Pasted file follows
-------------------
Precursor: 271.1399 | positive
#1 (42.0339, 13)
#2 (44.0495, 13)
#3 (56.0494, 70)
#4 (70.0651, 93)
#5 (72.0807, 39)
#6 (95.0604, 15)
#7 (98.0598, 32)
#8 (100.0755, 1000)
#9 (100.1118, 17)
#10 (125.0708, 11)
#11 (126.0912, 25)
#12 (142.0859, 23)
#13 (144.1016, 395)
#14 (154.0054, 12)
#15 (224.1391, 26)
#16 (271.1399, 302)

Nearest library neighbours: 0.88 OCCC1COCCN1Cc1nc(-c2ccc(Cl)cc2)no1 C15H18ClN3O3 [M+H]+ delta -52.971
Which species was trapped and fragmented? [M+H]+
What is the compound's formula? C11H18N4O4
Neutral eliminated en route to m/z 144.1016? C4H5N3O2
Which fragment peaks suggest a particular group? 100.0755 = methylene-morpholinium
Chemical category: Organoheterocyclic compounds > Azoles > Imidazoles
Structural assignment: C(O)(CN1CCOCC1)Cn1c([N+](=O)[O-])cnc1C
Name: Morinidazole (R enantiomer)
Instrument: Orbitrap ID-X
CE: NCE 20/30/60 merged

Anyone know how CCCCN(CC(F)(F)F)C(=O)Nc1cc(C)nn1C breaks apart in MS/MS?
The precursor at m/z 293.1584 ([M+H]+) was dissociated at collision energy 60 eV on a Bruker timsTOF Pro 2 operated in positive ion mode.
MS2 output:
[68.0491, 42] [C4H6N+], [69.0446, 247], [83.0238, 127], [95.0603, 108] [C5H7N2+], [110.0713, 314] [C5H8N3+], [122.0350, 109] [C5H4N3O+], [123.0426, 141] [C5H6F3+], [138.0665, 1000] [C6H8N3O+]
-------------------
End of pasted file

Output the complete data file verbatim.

Precursor: 271.1399 | positive
#1 (42.0339, 13)
#2 (44.0495, 13)
#3 (56.0494, 70)
#4 (70.0651, 93)
#5 (72.0807, 39)
#6 (95.0604, 15)
#7 (98.0598, 32)
#8 (100.0755, 1000)
#9 (100.1118, 17)
#10 (125.0708, 11)
#11 (126.0912, 25)
#12 (142.0859, 23)
#13 (144.1016, 395)
#14 (154.0054, 12)
#15 (224.1391, 26)
#16 (271.1399, 302)

Nearest library neighbours: 0.88 OCCC1COCCN1Cc1nc(-c2ccc(Cl)cc2)no1 C15H18ClN3O3 [M+H]+ delta -52.971
Which species was trapped and fragmented? [M+H]+
What is the compound's formula? C11H18N4O4
Neutral eliminated en route to m/z 144.1016? C4H5N3O2
Which fragment peaks suggest a particular group? 100.0755 = methylene-morpholinium
Chemical category: Organoheterocyclic compounds > Azoles > Imidazoles
Structural assignment: C(O)(CN1CCOCC1)Cn1c([N+](=O)[O-])cnc1C
Name: Morinidazole (R enantiomer)
Instrument: Orbitrap ID-X
CE: NCE 20/30/60 merged

Anyone know how CCCCN(CC(F)(F)F)C(=O)Nc1cc(C)nn1C breaks apart in MS/MS?
The precursor at m/z 293.1584 ([M+H]+) was dissociated at collision energy 60 eV on a Bruker timsTOF Pro 2 operated in positive ion mode.
MS2 output:
[68.0491, 42] [C4H6N+], [69.0446, 247], [83.0238, 127], [95.0603, 108] [C5H7N2+], [110.0713, 314] [C5H8N3+], [122.0350, 109] [C5H4N3O+], [123.0426, 141] [C5H6F3+], [138.0665, 1000] [C6H8N3O+]